By George C. Mayes, M.Div.
In accordance with the word of the LORD, Israel experienced exile in the land of Babylon for 70 years (Jer 25:11; cf. Zech 1:12). In the first year of the Persian king, Cyrus (539-538 BC), a decree was issued allowing the Jews to return to Jerusalem and rebuild the temple (Ezra 1:1-4). In 536 B.C., under the supervision of Zerubbabel the governor and Joshua the high priest, construction of the temple began with the laying of the foundation. Opposition arising from the inhabitants of the land soon caused construction to cease and “discouraged the people of Judah and made them afraid to build and [they] bribed counselors against them to frustrate their purpose” (Ezra 4:4-5; cf. 4:1-24). It was in this context that Zechariah, the son of Berechiah, son of Iddo (Zech 1:1) began to prophecy, encouraging the people to continue building the temple (c. 520 B.C.). The vision of Zechariah 3 encouraged the people that purification and temple construction would be accomplished in the near future, but that these were only foreshadowing a greater purification and temple building project when God brought his servant, the Branch in the eschatological future.
The structure of the passage can be divided into two major sections: the near-future cleansing of Israel graphically illustrated by the rebuke of Joshua’s accuser and the removal of his filthy clothes, and the eschatological future of which Joshua and the rebuilt temple were but types. Joshua, as mediator between God and Israel, represented the national guilt caused by covenant unfaithfulness. The LORD, in his grace removes the impurity from Joshua, and subsequently the nation, allowing temple sacrifices to be reinstituted. In the LORD’s charge to Joshua, the success of the temple rebuilding is implied as God promises him continued service as high priest if he remains faithful. His presence, as well as that of the priesthood, foreshadows the coming of the Branch who would usher in the ultimate removal of sin from the land in one day, the eschatological temple, and a Solomonic era of peace. This vision had both near and far implications as it offered encouragement to the Jews to start construction of the temple again, but also hope that God would fulfill his final purpose in bringing in the Messiah. It is to the vision proper that we now turn.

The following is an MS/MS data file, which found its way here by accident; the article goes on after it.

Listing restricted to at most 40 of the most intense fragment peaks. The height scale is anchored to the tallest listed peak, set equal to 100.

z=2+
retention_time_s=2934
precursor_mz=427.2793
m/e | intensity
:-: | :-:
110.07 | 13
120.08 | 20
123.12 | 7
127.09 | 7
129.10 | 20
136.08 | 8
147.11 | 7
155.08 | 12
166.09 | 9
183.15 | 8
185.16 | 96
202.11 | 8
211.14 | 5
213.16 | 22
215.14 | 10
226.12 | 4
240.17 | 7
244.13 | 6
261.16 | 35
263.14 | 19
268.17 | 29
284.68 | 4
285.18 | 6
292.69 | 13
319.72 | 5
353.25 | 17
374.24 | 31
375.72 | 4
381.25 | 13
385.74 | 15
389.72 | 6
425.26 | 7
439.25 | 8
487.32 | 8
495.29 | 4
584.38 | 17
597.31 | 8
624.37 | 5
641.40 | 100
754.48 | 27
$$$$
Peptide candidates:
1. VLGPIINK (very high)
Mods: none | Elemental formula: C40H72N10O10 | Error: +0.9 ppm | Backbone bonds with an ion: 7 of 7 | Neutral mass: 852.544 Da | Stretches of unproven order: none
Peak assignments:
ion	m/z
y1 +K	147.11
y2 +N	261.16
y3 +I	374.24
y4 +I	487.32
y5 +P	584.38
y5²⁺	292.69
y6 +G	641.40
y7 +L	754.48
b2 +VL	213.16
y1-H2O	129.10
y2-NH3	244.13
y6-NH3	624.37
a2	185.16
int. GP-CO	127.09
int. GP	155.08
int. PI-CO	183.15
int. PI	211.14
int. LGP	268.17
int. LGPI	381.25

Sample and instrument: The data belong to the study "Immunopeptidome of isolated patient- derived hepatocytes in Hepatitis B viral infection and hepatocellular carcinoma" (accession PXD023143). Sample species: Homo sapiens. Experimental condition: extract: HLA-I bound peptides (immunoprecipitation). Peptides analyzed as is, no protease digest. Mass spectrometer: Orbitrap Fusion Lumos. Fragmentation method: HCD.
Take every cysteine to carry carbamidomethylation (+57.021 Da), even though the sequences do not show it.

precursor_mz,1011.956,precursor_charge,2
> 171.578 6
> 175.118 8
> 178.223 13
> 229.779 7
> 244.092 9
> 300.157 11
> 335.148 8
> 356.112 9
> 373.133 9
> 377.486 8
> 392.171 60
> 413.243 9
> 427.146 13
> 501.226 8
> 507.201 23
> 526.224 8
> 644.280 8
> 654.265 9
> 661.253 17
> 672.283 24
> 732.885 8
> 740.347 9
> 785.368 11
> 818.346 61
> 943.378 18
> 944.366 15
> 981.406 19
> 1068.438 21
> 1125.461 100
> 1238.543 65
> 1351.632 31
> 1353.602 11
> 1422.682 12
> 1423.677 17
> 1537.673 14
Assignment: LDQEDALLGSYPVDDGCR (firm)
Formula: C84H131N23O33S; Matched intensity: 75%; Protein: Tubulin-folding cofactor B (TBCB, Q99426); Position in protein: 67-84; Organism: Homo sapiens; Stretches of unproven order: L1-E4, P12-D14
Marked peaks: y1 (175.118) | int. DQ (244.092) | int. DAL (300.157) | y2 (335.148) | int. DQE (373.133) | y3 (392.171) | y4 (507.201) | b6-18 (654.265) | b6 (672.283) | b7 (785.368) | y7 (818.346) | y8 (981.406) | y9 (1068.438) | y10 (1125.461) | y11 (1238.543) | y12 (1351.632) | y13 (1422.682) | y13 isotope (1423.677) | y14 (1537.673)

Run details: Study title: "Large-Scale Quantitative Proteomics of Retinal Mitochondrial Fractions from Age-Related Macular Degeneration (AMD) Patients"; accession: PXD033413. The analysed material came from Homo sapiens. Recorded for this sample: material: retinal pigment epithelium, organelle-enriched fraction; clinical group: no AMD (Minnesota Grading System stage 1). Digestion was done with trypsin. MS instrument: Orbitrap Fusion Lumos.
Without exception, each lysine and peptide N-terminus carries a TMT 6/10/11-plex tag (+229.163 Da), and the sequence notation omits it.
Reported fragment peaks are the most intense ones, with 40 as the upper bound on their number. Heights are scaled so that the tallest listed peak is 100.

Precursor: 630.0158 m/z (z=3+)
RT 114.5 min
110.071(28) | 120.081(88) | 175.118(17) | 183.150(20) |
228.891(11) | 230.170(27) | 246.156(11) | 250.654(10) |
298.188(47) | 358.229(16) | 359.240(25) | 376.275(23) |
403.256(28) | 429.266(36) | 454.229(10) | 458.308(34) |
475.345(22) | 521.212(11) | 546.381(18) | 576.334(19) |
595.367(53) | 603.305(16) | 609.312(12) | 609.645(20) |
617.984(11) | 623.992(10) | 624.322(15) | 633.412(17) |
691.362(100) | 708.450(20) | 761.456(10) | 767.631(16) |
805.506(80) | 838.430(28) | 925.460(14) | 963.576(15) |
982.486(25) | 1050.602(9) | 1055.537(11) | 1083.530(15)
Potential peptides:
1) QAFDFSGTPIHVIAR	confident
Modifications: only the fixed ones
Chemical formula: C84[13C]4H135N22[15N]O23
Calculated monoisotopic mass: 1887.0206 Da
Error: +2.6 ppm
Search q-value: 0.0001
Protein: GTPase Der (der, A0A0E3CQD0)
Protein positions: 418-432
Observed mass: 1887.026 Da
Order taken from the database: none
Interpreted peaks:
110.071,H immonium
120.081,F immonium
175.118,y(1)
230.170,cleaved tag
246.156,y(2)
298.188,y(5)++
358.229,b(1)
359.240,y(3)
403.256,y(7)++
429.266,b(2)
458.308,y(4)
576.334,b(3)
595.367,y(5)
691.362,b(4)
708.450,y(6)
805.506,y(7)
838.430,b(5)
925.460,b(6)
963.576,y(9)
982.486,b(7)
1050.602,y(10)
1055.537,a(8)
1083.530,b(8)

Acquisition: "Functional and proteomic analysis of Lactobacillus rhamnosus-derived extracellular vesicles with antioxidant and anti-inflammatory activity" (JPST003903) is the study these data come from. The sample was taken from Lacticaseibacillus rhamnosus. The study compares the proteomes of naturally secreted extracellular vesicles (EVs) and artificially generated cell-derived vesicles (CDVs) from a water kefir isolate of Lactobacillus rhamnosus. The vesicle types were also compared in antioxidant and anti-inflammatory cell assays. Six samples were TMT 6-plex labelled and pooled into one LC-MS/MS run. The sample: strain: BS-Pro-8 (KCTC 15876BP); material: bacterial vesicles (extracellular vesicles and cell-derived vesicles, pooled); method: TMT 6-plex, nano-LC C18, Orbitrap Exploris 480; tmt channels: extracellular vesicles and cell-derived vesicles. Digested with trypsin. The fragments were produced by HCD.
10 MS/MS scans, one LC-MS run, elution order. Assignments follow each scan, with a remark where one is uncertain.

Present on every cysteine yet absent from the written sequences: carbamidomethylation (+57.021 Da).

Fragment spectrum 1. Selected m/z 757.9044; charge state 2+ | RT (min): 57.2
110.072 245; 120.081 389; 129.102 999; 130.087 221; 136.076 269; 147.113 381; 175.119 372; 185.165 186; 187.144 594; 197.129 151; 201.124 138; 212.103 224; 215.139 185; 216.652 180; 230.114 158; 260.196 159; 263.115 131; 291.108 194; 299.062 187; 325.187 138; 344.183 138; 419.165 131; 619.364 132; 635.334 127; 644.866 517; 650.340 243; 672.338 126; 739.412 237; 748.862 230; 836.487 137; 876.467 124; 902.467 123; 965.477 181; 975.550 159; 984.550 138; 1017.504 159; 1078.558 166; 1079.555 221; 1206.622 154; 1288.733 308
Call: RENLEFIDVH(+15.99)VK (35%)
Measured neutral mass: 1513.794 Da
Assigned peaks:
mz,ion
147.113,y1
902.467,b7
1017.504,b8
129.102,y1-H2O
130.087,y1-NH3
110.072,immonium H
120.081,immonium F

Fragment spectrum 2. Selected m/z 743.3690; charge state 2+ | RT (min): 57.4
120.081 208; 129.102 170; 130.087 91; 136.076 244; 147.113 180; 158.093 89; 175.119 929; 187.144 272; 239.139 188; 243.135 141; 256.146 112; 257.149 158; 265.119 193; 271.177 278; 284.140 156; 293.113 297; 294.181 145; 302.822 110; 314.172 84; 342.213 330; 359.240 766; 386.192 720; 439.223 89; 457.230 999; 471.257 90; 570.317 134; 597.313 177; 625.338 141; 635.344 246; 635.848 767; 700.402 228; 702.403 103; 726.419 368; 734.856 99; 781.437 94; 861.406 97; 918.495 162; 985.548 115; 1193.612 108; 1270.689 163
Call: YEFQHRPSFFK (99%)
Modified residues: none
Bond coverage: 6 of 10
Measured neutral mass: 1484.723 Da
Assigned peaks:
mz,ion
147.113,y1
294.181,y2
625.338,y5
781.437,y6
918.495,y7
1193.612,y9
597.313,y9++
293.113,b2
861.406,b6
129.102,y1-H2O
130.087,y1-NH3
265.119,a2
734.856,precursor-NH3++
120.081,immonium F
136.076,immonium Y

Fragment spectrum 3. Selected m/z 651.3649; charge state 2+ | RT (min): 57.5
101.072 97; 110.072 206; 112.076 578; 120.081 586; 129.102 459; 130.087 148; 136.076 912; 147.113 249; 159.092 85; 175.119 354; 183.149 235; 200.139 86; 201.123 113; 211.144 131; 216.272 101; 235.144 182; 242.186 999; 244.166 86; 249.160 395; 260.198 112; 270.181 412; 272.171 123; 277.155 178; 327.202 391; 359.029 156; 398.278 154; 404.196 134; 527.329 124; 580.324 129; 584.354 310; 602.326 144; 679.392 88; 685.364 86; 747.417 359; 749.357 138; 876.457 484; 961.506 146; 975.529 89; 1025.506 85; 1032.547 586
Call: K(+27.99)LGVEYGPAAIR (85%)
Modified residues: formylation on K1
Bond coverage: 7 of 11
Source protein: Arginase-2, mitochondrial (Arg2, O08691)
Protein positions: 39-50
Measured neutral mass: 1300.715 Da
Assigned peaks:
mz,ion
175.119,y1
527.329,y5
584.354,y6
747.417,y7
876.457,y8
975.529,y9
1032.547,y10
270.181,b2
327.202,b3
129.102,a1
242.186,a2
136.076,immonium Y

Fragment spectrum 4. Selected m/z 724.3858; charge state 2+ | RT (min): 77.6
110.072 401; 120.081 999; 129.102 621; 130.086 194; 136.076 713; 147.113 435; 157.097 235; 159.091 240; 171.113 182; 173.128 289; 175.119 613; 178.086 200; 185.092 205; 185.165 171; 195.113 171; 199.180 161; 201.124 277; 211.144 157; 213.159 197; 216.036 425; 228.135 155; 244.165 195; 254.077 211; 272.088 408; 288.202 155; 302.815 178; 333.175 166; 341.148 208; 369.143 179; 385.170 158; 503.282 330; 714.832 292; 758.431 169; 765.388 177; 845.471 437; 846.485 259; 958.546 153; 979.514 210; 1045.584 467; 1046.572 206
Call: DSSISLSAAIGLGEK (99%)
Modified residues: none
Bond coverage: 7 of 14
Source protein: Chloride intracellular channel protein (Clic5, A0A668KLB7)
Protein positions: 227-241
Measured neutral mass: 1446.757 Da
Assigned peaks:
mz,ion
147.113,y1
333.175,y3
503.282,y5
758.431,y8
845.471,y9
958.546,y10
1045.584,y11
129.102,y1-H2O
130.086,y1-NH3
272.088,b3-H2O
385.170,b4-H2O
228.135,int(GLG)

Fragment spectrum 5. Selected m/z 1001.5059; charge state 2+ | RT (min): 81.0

Haggai, a prophet contemporaneous with Zechariah summarized the national crisis this way at the closing of his book:
“Thus says the LORD of hosts: Ask the priests about the law: ‘If someone carries holy meat in the fold of his garment and touches with his fold bread or stew or wine or oil or any kind of food, does it become holy?’ The priests answered and said, ‘No.’ Then Haggai said, ‘If someone who is unclean by contact with a dead body touches any of these, does it become unclean?’ The priests answered and said, ‘It does become unclean.’ Then Haggai answered and said, ‘So it is with this people, and with this nation before me, declares the LORD, and so with every work of their hands. And what they offer here is unclean.’” (Hag 2:11-14)
Despite returning to the land, the problem persisted—the people were unclean. Return from exile did not imply a change in their hearts, which was required by the Law of Moses (Deut 10:16). The altar had been rebuilt (Ezra 3:1-7), and sacrifices had been reinstituted, but the altar did not make the people clean, rather, the people made both the altar and sacrifices unclean. This is the issue addressed by the first section of Zechariah’s vision: how could this people be restored to God and how could they hope to rebuild the temple if they were perpetually unclean?